What HCC training will coders need to be successful?
Hierarchical Condition Categories (HCCs) are utilized by Medicare Advantage and Affordable Care Act payers for approximately 30 million individuals currently. Use of HCCs is projected to grow significantly in coming years and individuals with in-depth knowledge and command of the HCC system will be needed to ensure coding is accurate, supported by documentation, and that reimbursement is appropriate. We asked six experts what they thought about the challenges and opportunities provided by the accelerating move toward risk adjustment payment models.
In the second installment of this discussion, the experts discuss what HCC training coders will need to be successful. (See the series in its entirety here.)
“All coders need knowledge of HCC classifications, HCC guidelines, payment vs. nonpayment HCCs, and trumping logic.”
-Rose T. Dunn
DUNN: Four words: Anatomy, physiology, pharmacology, and pathophysiology. Coders also need to know ICD-10-CM really well, including how to maximize specificity (e.g., severity, laterality, and chronicity). Approximately 10,000 of the 75,000 or so ICD-10-CM codes are considered HCCs. Many unspecified codes simply aren’t recognized for payment in risk adjustment methodologies. In addition, half of the HCCs are also CCs or MCCs. This is good news for inpatient coders, but for ambulatory coders, it’s a whole new world.
All coders need knowledge of HCC classifications, HCC guidelines, payment vs. nonpayment HCCs, and trumping logic (i.e., the most significant subcategory in a hierarchy trumps others in that hierarchy). They also need education about HCC documentation requirements—the 10 principles of CMS HCCs and the RAD-V medical record review guidelines. For example, coders may not know that when reporting CMS HCCs, they can only code from a CMS-approved provider’s documentation. Nurses and dieticians don’t qualify. In a non-HCC environment, coders can capture body mass index from a dietician’s documentation and wound care levels from a wound care nurse’s documentation. Documentation used to validate HCCs must also include patient name, date, and provider signature (including credentials).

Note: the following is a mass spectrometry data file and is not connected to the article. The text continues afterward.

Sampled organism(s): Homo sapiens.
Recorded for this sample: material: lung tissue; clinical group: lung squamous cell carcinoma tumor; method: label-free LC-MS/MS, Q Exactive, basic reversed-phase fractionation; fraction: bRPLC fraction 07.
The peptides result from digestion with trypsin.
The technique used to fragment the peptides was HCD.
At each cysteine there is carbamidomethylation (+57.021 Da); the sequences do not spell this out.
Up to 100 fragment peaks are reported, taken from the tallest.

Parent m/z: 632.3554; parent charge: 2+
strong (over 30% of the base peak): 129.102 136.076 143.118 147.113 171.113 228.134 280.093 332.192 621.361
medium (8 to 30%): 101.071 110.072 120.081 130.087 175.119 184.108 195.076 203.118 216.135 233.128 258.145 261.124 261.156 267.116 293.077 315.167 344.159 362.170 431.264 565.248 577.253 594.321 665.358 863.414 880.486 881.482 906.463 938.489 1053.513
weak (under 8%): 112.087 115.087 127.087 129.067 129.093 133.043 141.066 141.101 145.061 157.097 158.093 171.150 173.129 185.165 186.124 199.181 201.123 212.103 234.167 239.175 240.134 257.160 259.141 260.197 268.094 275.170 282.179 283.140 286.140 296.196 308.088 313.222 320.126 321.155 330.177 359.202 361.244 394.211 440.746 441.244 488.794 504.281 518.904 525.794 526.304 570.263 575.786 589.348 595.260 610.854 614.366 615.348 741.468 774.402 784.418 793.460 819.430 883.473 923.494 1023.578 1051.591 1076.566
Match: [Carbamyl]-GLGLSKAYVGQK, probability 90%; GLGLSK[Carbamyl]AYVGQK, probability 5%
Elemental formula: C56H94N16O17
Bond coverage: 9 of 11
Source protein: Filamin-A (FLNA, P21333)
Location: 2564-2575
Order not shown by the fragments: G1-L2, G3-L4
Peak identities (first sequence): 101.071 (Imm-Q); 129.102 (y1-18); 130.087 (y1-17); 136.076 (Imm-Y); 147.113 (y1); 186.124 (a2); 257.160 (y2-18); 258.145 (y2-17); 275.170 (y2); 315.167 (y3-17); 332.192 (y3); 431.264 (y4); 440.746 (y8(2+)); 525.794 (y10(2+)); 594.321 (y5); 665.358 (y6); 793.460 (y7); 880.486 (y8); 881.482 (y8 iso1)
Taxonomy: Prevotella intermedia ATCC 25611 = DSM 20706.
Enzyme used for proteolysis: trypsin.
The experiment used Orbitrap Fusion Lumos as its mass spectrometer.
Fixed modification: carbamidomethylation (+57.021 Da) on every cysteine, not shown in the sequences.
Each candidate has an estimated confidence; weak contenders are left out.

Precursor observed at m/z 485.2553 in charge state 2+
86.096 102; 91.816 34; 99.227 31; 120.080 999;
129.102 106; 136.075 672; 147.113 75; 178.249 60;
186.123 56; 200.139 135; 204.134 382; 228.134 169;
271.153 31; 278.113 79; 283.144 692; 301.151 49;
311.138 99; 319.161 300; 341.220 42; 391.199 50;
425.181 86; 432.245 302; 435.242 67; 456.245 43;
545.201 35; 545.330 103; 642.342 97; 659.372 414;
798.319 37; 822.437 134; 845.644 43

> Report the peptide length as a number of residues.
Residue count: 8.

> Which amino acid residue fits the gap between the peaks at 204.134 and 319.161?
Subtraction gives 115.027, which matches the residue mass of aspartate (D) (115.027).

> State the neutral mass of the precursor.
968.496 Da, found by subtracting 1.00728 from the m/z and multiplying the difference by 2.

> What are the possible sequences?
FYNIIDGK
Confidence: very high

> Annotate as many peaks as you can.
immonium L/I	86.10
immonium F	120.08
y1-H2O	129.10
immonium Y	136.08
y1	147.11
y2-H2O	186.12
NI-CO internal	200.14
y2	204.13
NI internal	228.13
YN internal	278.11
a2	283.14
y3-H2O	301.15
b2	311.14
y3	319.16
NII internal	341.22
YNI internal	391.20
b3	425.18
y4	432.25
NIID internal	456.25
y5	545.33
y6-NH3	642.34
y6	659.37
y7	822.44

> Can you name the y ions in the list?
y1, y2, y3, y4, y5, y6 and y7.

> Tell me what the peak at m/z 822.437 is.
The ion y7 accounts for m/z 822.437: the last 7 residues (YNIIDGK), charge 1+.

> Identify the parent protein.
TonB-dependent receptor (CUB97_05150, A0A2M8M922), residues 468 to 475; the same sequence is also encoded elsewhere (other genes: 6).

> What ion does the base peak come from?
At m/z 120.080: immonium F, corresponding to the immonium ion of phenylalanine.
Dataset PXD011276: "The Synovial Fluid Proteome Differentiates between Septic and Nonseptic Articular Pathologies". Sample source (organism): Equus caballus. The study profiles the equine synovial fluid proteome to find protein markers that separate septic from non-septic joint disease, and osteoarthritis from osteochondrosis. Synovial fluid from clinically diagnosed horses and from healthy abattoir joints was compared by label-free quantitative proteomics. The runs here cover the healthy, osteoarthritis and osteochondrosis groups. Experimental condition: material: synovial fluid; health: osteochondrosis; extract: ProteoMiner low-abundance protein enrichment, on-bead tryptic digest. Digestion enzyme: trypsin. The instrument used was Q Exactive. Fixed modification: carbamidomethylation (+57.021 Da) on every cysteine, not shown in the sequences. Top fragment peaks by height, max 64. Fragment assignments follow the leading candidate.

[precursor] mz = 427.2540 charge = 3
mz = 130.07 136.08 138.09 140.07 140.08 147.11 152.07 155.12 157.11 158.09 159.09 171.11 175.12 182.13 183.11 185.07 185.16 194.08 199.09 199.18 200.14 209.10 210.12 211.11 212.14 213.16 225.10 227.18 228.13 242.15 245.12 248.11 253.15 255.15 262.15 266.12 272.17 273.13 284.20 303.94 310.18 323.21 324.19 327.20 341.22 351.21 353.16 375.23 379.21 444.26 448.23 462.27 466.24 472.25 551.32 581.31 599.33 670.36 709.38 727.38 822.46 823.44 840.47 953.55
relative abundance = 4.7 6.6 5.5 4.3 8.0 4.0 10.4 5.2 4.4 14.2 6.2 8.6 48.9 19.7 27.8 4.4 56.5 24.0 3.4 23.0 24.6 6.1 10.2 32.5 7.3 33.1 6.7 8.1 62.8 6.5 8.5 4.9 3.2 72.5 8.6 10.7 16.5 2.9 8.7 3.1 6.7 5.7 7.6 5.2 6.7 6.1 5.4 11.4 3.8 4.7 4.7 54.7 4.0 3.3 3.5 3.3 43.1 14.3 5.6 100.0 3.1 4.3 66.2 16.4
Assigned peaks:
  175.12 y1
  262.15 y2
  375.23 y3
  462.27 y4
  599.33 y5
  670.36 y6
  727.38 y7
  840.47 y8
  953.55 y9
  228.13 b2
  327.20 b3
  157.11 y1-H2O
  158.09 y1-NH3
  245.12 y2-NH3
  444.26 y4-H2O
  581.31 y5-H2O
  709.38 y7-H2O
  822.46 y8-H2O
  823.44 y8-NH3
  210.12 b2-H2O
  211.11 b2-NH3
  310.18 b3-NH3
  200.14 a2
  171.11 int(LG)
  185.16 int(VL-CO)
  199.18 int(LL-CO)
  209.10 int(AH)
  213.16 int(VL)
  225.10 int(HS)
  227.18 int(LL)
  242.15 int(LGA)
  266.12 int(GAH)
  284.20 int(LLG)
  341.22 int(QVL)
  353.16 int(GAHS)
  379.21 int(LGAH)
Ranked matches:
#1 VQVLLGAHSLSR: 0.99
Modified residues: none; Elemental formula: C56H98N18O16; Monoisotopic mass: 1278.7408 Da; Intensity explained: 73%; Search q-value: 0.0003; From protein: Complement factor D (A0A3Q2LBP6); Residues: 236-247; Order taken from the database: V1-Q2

Finally, ambulatory coders need training around how and when to pose a compliant physician query for HCCs. For example, if a coder sees documentation stating a surgeon is creating a special diet plan, is that because the patient has diabetes? If the surgeon requests a larger surgical table, is that because the patient is obese? These are HCCs that add value in risk-adjusted payment models, and physicians need to note them in their documentation.
CASSIDY: Physician practice and ambulatory coders will need training on the documentation requirements for reporting an ICD-10 diagnosis code because diagnosis coding may be new to them. They’ll also need the ability to identify and address areas of HCC compliance risk within their practice (e.g., omitted diagnoses, mis-using the phrase ‘history of’ for active conditions, or not establishing a causal relationship between two diagnoses).
“…all coders need annual refresher training on the coding guidelines rather than relying solely on encoders to assist with coding.”